Senior Airman R’Chardrick Markray survived two tours in Iraq and one in Afghanistan only to be shot and killed in North Las Vegas outside a baby shower on Saturday night.
“We’re pretty shattered,” said Lt. Col. Brian Fox of the Air Force’s 763rd Maintenance Squadron, the Nellis-based squadron in which 22-year-old Markray had served since 2003.
“For it to happen here in town contributes to the shock,” Fox said.
Markray and another man were shot about 11 p.m. outside a house in the 6400 block of Starling Mesa Street, near Losee Road and Centennial Parkway, police said.
Authorities took both victims to University Medical Center, but Markray died. The other man, whose name and age were withheld by police, was recovering from his wounds Monday, authorities said.
As of Monday evening, North Las Vegas police had not arrested any suspects in the shooting and did not know why Markray was shot, said officer Sean Walker, a spokesman for the department.
Markray’s commanding officer likewise had no idea why the award-winning airman and father of a 2-year-old girl was killed.
“This is not someone we can imagine being targeted,” Fox said.
“He could be humorous, and he could make you laugh in a heartbeat,” Fox said. “But when it came down to ‘let’s get the job done,’ he focused on what was important and how to do things safely. And then he took care of his troops.”
Originally from a suburb of Shreveport, La., Markray had lived in Southern Nevada since June 2003. Markray’s 250-member squadron does maintenance work on rescue helicopters, and Markray was the lead technician for the HH60 helicopters’ gun systems, Fox said.
Markray was deployed to Afghanistan in 2005 for 120 days. He later served two 120-day tours in northern Iraq at the Balad Air Base, first in January 2006 and then again in September.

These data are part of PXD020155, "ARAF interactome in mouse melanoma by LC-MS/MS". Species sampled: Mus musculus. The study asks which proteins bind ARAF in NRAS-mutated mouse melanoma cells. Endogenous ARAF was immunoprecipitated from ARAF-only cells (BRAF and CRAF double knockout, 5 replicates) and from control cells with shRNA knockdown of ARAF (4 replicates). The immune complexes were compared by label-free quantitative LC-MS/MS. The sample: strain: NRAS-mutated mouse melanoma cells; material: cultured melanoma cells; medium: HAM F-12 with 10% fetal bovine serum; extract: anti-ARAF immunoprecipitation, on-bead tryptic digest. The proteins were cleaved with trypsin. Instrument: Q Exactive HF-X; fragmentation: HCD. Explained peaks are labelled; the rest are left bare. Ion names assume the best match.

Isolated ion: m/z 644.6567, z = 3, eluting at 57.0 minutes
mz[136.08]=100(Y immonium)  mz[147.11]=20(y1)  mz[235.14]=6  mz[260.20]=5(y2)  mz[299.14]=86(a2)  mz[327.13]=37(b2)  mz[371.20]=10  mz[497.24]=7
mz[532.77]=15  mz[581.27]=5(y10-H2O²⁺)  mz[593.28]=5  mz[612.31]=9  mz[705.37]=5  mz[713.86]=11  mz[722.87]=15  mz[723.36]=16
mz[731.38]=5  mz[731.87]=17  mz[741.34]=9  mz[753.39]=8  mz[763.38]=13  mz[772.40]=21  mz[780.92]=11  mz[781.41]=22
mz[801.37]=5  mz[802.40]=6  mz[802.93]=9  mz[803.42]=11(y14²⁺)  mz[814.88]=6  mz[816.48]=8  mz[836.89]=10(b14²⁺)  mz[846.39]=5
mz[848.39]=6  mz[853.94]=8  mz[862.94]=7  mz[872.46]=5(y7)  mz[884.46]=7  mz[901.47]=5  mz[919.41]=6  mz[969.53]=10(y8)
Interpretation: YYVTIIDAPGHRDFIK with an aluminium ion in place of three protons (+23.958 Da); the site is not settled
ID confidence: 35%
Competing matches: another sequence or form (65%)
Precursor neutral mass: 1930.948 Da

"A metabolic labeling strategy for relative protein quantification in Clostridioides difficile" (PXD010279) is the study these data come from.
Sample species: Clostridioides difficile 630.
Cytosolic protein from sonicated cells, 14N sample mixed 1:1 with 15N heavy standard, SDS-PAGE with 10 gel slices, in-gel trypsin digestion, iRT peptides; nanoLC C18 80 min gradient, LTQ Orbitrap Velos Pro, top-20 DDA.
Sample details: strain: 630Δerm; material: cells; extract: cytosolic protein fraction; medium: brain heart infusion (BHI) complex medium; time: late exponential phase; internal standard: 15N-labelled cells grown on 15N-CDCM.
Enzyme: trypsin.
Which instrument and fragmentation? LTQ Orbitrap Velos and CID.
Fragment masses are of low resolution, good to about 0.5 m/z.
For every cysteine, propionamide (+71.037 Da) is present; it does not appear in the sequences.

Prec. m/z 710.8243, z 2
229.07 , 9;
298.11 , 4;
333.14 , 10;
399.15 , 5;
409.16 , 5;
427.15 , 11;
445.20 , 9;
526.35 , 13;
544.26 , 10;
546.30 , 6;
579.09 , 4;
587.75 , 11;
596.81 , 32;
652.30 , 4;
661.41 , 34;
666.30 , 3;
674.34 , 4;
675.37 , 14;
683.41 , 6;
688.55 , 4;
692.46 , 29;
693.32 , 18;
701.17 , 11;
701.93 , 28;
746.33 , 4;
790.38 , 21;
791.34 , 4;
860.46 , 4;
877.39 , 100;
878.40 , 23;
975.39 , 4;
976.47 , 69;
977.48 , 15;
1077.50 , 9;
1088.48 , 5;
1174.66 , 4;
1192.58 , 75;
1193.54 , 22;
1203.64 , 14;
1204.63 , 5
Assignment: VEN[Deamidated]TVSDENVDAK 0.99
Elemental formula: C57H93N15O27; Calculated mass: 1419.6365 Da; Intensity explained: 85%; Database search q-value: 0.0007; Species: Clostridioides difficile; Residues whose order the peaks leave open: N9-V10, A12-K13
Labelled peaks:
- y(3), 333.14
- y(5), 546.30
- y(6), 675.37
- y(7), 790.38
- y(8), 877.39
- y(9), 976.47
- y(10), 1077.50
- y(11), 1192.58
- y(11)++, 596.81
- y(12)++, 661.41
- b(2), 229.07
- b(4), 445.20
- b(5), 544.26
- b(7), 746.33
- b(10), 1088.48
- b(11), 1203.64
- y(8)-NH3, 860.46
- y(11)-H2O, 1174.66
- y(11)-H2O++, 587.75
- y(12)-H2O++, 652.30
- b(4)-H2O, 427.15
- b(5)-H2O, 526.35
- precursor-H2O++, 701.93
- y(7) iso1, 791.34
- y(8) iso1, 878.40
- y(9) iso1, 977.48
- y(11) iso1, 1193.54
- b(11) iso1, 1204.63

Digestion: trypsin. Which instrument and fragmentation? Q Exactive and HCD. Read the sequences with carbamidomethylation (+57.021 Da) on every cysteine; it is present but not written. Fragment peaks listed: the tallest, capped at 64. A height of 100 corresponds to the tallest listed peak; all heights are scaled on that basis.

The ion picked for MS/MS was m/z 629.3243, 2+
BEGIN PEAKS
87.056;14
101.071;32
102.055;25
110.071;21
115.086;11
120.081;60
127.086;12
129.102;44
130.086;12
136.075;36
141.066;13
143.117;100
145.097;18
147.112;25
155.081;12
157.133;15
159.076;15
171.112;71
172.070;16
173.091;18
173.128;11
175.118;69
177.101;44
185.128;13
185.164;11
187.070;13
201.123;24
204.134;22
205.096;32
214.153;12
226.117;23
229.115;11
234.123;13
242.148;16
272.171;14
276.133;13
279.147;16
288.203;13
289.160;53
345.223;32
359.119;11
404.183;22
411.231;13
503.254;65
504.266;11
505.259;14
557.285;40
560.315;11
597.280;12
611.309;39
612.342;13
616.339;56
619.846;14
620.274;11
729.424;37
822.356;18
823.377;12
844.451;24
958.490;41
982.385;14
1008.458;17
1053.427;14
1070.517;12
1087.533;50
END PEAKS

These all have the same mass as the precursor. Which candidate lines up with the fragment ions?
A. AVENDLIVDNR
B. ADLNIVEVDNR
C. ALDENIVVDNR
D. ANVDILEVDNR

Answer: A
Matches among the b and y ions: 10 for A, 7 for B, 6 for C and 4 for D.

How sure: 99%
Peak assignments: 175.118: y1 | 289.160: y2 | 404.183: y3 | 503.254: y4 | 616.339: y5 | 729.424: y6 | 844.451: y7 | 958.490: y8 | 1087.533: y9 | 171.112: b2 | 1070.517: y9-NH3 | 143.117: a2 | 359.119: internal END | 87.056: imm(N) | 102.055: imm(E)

Fox didn’t know whether Markray had come under fire while in Iraq or Afghanistan. But he said mortar and rocket attacks were common at Balad Air Base.
Barbara Markray, the airman’s great-aunt, was devastated to learn that Markray had been killed in the United States. When she first learned that he had been killed, she presumed it had happened in Iraq.
“Most any parent or family would be worried to have a family member go there (to Iraq). I was blown away to learn that he was killed in America,” said Barbara Markray, who spoke by phone from her home in Detroit.
She described Markray as a “good kid” who was quiet and interested in music and computers.
Fox said Markray had been named the 23rd Maintenance Group’s weapons airman maintenance professional of the year. He also had been awarded an Air Force achievement medal for his work at a training session, Fox said.
Markray will receive a posthumous medal recognizing his career in the Air Force, Fox said.
The 763rd Maintenance Squadron has not had a wartime casualty in the conflicts in Afghanistan and Iraq, Fox said. But in the past 23 months, the squadron has had three deaths including Markray’s. The other two airmen died in traffic accidents, Fox said.
“Back home, tragedy strikes,” Fox said.
Nellis Air Force Base is holding a memorial service for Markray at 9 a.m. Friday morning in the base chapel. Anyone who wants to contribute to the Markray Memorial Fund to help his daughter can call the Armed Forces Bank at Nellis at 651-8228 or 651-0019, Fox said.